Several weeks ago, I had the opportunity to take some of my students to visit my college alma mater on a field trip. It wasn't the first time I've done this, and I always look forward to the trip. Funny enough, this "Music Day" event that the college hosts each year is always very near to my birthday - so my reflections on my student past always coincide with my annual musings on aging. For some reason, they seemed a bit more profound in their collision course this year - I'm not sure why. I can only surmise that as I'm growing older, I'm also growing up.
I'm sure I'm not the first student who dreamed of returning to the hallowed halls of ye old alma mater to teach. As I grew older, I would addend that desire - at least publicly - to say "or some place like it." Privately, I continued to hold to the original plan. At my core, I think I believed that my "journey" would not be complete until I found my way back "home" to teach. I even told myself over the past couple of years that it is no longer the same place - still a very good place - and, yet, not the place I dreamed of returning.
This last visit, though, served as a catalyst of sorts to shake up my thinking. And in a good and resolutely satisfying way, I might add. I followed my students around to various classrooms where I had spent countless hours as a student. They were seeing what the future might hold for them as a music major or minor. I was getting lost in echoes of memories in each room - a Saturday morning practice session with my chamber trio, the excitement of introduction to music literature as a freshman (yes! it was exciting!), Beethoven's Ninth and performances by Marilyn Horne and Janos Starker and countless others in the "chapel." I would wander in and out of these memories, as the current staff was telling prospective students about all that the college had to offer them. And that's when it clicked.
For years, as I tried to create my own little master plan, I was wallowing in those memories and making plans to go BACK - back to the past. There was nothing forward thinking about it. This particular day, I found myself getting caught up in the present and FUTURE of the school. It was a place that I would be excited to attend TODAY as a student. But not because it was the same - but because it had continued to GROW and look ahead. The college is still rooted in a strong heritage - some of which includes my very fond memories - but it hasn't gotten stuck there. It has continued to be a dynamic, growing entity.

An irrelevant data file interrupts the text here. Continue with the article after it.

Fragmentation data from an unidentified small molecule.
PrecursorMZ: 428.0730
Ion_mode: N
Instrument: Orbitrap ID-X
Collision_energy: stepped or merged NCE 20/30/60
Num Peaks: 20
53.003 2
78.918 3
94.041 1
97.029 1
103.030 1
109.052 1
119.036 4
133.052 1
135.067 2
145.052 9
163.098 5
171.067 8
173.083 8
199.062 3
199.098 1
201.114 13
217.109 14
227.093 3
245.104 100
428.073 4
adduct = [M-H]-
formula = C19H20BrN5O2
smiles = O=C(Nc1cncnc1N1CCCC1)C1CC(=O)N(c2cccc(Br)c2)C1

The college has grown up, and I think maybe, so have I. Turning 47 (which in my mind is "almost 50") seems a good age to start feeling more like an adult. I'd be lying if I said I had no desire to teach there anymore. I don't think it will ever happen, and I'm really quite comfortable in that knowledge, and I'd certainly explore the opportunity if it should present itself. What I know, though, is that now I would want to teach there because of who the school has and will continue to become, not merely because of who it used to be. That bit of clarity leaves me content to be a proud alumnus of the school, a better potential teacher, and an adult who has found contentment in the life she has been given as opposed to the life she planned.
"Cardinal is her color . . . "